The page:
Reproductive Health

USAID estimates 225 million women in developing countries want to postpone or stop childbearing, but lack access to modern methods of contraception. Under USAID’s Global Health Supply Chain Program-Procurement and Supply Management (GHSC-PSM) project, the Reproductive Health activity strengthens supply chains to ensure that key reproductive health commodities are available for safe and reliable family planning.

Contraceptive Implants
Contraceptive Implants
Photo Credit: Tobin Jones/JHPIEGO
Core Activities
Body Text

Our project teams work in 15 priority countries committed to addressing policy, financing, delivery, and socio-economic barriers to accessing contraceptive commodities and information. Activities focus on the following three strategies to ensure equitable access to reproductive health commodities and advance contraceptive security:


  1. Leverage global commodity procurement and logistics to increase availability of health commodities
  2. Offer technical leadership to strengthen global demand and financing, and help ensure availability of existing and promising new reproductive health commodities
  3. Foster more stable, healthier markets by identifying areas in which USAID can improve supply security, affordability, and product appropriateness as well as influence global capacity investments


Current country presence includes: Angola, Burundi, Ethiopia, Ghana, Haiti, Liberia, Madagascar, Malawi, Mozambique, Nepal, Nigeria, Pakistan, Rwanda, South Sudan, and Zambia.

Key Commodities

Key commodities include:

  • Injectable contraceptives
  • Implantable contraceptives
  • Combined oral contraceptives
  • Copper-bearing intrauterine devices
  • Emergency oral contraceptives
  • Progestin only pills
  • Male condoms
  • Female condoms
  • Fertility-based awareness methods
  • Hormone-releasing intrauterine
  • Other related commodities
Global Goals

With the launch of Family Planning 2020 (FP2020) at the 2012 London Summit on Family Planning, the global community set a goal of enabling 120 million additional women and girls in the world’s 69 poorest countries to access and use contraception by 2020. Since then, nearly half of these target countries have made commitments to address the policy, financing, delivery, and sociocultural barriers to women accessing contraceptive information. The GHSC-PSM project is committed to supporting USAID’s goal of accelerating progress toward reaching 120 million new users through the project’s focus on commodity procurement and system strengthening.

Strategic Partnerships

GHSC-PSM works to build and maintain strategic partnerships and to support USAID’s leadership among key stakeholders in the global community. Most notable in the reproductive health arena is the Reproductive Health Supplies Coalition, where GHSC-PSM was elected to chair the Systems Strengthening Working Group and is committed to supporting the Coalition’s campaign to end contraceptive stockouts, Take Stock.

Regionally, GHSC-PSM anticipates supporting partnerships in West Africa, where contraceptive prevalence rates are the lowest in the world. The Ouagadougou Partnership, formed in 2011, is working to revitalize efforts toward its goal of reaching at least 2.2 million additional family planning methods users by 2020 in the nine Francophone Africa countries, while the West Africa Health Organization is likewise rising to prominence in the area. GHSC-PSM strives to leverage these collaborations to develop and implement innovations in commodity procurement and distribution.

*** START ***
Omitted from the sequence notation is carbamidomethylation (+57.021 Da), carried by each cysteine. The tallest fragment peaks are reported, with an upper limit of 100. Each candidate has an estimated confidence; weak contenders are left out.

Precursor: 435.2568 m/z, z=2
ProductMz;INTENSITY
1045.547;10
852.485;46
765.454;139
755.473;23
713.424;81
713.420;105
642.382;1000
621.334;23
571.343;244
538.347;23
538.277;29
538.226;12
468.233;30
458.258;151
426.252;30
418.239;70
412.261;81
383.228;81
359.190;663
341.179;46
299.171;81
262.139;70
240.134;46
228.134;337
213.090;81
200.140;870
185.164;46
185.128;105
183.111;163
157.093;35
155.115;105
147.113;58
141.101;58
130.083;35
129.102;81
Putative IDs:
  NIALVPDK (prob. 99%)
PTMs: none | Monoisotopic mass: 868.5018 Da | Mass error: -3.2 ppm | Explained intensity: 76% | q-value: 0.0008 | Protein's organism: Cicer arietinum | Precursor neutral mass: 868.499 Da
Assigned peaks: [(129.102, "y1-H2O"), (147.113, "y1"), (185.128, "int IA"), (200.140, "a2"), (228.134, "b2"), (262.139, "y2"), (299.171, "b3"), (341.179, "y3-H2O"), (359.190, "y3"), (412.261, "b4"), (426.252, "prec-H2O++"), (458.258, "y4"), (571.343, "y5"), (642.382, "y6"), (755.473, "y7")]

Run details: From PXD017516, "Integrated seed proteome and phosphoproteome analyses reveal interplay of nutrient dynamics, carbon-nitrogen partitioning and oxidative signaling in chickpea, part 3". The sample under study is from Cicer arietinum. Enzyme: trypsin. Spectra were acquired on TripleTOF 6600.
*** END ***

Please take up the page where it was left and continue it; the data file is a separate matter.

Tools & Additional Resources

News & Highlights

News Article
Family planning (FP) policies play a crucial role in improving contraceptive use, especially in low- and middle-income countries. However, many policies intended to encourage the availability, uptake, and use of contraceptives by women and their partners lack clear evidence of their effectiveness.…
News Article
Mary Hlema, a 43-year-old mother from Enukweni village in Malawi, highlights the impact of family planning on her life. “It gives you enough space to allow kids to grow properly. When kids have followed each other very closely, it is difficult to manage them. But when they are spaced out, even when…
News Article
Mali has one of the world's highest fertility rates, where the average woman will give birth six times in her lifetime, and approximately 24 percent of women in Mali report that they wish to avoid pregnancy but are not using a modern method of contraception. Access to family planning helps women…

Success Stories

Flora Kalimba is the only female among the three task order coordinators at Global Health Supply Chain Program- Procurement and Supply Management (GHSC-PSM) project in Malawi. She is the power behind supply chain management for family planning and maternal, neonatal and child health. Her work…
Poor infrastructure can complicate gathering data in real-time or near real-time to accurately forecast health facility needs for contraceptives and life-saving medicines. In supply chain management, the human element can be just as important when it comes to getting accurate data for decision-…
Since 2017, the USAID Global Health Supply Chain Program-Procurement and Supply Management (GHSC-PSM) project has provided technical assistance to South Sudan to improve the availability and quality of data for family planning and reproductive health (FP/RH) commodities to help ensure contraceptive…